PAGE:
Shaped by waves
For thousands of years waves have been hammering away at the Norwegian coastline and shaped many strange formations. One of the best known of these is the Kannestein rock on the island of Vågsøy. Some would say it resembles a goblet on a thin stem. Others see it as a mushroom. Local people have called it "Kannestolen" (the Kanne chair), and dislike the fact that it has been given a new name. In their opinion, the old term made more sense as the rock resembles a chair on one leg.
The bay of Kvalheimsvika is situated furthest to the west on the island of Vågsøy, facing the open ocean. The bay is exposed to the prevailing strong westerly winds and heavy breakers. Some rocks are weathered and shaped by these waves. Eclogite is a common rock in this part of Nordfjord, and the Kannestein rock consists mostly of this rock. It has a height of three metres on the sea-side. The widest circumference measures 10.4 metres, whereas the narrowest part of the "stem" measures 6.3 metres.
The bedrock in Selje and Vågsøy is mainly composed of banded or striped grey gneiss, the most common rock in western Norway. However, in the gneiss you can find eclogite in the form of lumps in the bedrock. It is composed of red and green minerals (garnet and omphacite) in stripes or bands or evenly distributed in the bedrock. Eclogite is a beautiful rock frequently used for ornamental purposes, but is hard to extract, and is not very resistant to wind and weather. Eclogite is twice as heavy as gneiss and was formerly much used as ballast in boats. On the surface, eclogite has a reddish-brown colour, which explains why areas rich in eclogite have many place names with the words "rød/raud" (red) as prefixes.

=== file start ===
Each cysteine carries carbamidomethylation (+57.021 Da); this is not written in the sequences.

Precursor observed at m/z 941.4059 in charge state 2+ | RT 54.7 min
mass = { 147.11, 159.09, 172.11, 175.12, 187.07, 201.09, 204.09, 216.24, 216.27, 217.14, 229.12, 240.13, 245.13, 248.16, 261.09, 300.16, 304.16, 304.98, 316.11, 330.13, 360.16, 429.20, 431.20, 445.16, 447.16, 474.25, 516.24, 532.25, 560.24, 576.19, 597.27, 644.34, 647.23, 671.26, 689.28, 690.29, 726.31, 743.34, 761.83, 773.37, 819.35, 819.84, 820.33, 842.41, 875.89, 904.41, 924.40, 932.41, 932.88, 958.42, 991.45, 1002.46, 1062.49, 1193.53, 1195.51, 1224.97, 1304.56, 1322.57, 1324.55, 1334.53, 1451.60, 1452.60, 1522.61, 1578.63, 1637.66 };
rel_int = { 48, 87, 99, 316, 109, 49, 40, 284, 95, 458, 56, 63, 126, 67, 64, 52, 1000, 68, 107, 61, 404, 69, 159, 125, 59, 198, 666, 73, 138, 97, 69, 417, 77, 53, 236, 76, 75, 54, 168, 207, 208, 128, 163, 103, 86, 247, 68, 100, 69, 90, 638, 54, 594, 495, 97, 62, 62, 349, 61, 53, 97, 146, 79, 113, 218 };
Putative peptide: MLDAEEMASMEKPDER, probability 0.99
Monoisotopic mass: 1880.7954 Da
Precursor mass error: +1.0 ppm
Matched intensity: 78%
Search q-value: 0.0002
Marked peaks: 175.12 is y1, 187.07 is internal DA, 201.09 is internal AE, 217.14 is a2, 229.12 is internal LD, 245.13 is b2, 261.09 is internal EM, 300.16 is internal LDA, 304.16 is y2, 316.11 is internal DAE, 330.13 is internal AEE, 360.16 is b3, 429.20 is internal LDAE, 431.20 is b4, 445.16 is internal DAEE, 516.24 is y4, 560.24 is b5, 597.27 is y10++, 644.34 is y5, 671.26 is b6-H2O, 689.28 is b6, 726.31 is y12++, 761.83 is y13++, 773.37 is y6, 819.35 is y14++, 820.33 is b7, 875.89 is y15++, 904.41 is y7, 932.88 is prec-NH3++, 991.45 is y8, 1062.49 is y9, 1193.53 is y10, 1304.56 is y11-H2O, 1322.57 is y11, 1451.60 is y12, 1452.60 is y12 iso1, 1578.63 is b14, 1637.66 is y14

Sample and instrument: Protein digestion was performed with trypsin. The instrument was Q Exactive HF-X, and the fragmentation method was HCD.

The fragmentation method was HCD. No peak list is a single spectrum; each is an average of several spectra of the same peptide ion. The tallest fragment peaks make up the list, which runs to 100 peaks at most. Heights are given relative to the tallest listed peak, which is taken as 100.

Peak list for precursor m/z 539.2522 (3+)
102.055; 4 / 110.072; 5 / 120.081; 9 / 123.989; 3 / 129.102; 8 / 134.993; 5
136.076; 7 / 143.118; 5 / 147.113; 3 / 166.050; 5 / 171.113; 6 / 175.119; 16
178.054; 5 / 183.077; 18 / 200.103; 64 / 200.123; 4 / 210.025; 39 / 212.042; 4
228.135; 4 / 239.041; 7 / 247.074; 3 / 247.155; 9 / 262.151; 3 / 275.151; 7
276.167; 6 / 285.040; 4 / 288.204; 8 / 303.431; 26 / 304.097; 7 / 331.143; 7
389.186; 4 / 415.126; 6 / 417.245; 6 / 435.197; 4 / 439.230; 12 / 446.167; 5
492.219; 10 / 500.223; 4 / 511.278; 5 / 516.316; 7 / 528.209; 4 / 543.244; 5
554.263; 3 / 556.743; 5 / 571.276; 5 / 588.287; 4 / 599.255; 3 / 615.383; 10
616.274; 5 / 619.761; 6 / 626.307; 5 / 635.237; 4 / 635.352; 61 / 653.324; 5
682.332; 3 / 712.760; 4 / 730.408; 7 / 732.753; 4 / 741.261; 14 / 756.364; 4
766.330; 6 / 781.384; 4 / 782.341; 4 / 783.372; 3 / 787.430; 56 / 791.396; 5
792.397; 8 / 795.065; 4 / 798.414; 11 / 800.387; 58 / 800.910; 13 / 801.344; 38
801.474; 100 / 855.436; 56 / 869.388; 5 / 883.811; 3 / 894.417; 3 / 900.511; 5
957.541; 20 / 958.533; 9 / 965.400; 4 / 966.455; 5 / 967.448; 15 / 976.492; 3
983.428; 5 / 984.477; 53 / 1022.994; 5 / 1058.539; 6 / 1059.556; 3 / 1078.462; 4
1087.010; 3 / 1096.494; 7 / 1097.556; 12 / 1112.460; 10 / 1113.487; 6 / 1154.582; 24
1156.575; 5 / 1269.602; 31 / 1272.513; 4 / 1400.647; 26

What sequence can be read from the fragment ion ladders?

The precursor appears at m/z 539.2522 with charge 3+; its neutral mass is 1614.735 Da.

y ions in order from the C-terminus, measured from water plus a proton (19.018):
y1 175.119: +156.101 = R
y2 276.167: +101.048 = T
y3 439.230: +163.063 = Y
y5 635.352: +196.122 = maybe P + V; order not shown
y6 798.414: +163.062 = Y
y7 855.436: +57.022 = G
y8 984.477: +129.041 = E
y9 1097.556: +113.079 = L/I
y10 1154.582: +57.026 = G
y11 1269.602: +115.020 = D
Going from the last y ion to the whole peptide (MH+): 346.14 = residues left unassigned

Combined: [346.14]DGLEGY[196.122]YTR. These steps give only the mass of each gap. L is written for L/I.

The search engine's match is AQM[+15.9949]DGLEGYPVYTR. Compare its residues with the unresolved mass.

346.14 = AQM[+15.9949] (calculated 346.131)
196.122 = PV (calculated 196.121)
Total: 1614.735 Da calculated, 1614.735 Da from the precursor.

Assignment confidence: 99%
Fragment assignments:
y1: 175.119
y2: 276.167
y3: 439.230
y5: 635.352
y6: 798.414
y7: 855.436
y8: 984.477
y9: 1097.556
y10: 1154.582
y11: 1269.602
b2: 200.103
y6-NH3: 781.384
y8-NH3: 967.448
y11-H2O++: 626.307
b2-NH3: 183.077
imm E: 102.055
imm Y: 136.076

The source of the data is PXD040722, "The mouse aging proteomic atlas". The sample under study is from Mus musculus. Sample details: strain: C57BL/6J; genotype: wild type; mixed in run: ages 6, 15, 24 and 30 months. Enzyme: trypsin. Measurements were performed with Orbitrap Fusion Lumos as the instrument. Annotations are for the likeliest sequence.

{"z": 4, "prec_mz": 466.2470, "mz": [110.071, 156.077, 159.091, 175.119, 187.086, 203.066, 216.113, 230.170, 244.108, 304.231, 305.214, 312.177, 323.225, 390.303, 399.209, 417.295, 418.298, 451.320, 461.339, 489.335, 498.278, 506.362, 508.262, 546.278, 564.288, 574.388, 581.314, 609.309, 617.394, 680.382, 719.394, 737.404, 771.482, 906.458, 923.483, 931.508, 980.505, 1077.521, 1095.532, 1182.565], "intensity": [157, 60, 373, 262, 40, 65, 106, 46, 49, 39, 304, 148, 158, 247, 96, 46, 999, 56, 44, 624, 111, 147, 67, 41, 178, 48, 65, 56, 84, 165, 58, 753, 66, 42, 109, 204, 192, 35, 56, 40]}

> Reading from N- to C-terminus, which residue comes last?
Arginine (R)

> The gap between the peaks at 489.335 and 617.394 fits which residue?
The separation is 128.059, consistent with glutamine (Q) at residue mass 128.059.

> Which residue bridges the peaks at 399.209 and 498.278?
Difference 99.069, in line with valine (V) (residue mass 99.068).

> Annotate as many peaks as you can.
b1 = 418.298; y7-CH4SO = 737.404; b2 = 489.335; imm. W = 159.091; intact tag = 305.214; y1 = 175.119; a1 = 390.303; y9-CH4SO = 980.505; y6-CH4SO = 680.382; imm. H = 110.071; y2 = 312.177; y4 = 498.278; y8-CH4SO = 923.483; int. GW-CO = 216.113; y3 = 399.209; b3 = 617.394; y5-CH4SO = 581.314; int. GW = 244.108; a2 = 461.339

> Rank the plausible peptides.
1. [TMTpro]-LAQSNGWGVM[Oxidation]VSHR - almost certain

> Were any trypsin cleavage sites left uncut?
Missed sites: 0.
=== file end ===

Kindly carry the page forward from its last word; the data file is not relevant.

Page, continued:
By car it is just a 15-minute drive from Måløy to the Kannestein rock and this attraction is a must for tourists in this area. The Kannestein rock is used as a spectacular eye-catcher in many tourist brochures from Vågsøy and Nordfjord. By and by it has become the most photographed object in the whole municipality of Vågsøy. The rock is located down by the seaside, and at high tide the sea surrounds the rock. At low tide, however, it is possible to get to the rock without getting your feet wet. Many visitors climb up on the rock to be photographed perched on the top. Another way of getting up on the rock is to jump from the slippery rock beside it, but this act is not for the faint-hearted.
The Kannestein rock has been registered as a protected location according to Norwegian law. The rock must remain standing in its own environment, it has been stated. It must be said, however, that its footing, as it were, is not very steady. It would take only an easy push from an excavator to flip the rock off its "stem". Some people say that the rock is stable enough, and that it will not be destroyed by natural causes. On the other hand, what the future holds for the rock is anybody's guess. Should something be done to secure the rock for future generations or should we leave nature to run its course? Is there a risk of the rock falling into the sea in a foreseeable future and disappear forever?